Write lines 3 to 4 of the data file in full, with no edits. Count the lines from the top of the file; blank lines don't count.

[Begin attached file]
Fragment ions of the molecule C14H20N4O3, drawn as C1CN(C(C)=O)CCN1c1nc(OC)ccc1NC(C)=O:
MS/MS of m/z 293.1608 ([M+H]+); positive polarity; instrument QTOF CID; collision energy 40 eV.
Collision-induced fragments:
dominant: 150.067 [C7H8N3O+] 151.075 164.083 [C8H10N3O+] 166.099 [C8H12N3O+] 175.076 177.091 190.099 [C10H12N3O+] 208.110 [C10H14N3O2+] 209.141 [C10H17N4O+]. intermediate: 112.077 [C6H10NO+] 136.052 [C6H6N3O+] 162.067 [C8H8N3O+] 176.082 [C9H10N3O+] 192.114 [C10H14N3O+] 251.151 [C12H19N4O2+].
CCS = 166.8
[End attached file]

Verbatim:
Collision-induced fragments:
dominant: 150.067 [C7H8N3O+] 151.075 164.083 [C8H10N3O+] 166.099 [C8H12N3O+] 175.076 177.091 190.099 [C10H12N3O+] 208.110 [C10H14N3O2+] 209.141 [C10H17N4O+]. intermediate: 112.077 [C6H10NO+] 136.052 [C6H6N3O+] 162.067 [C8H8N3O+] 176.082 [C9H10N3O+] 192.114 [C10H14N3O+] 251.151 [C12H19N4O2+].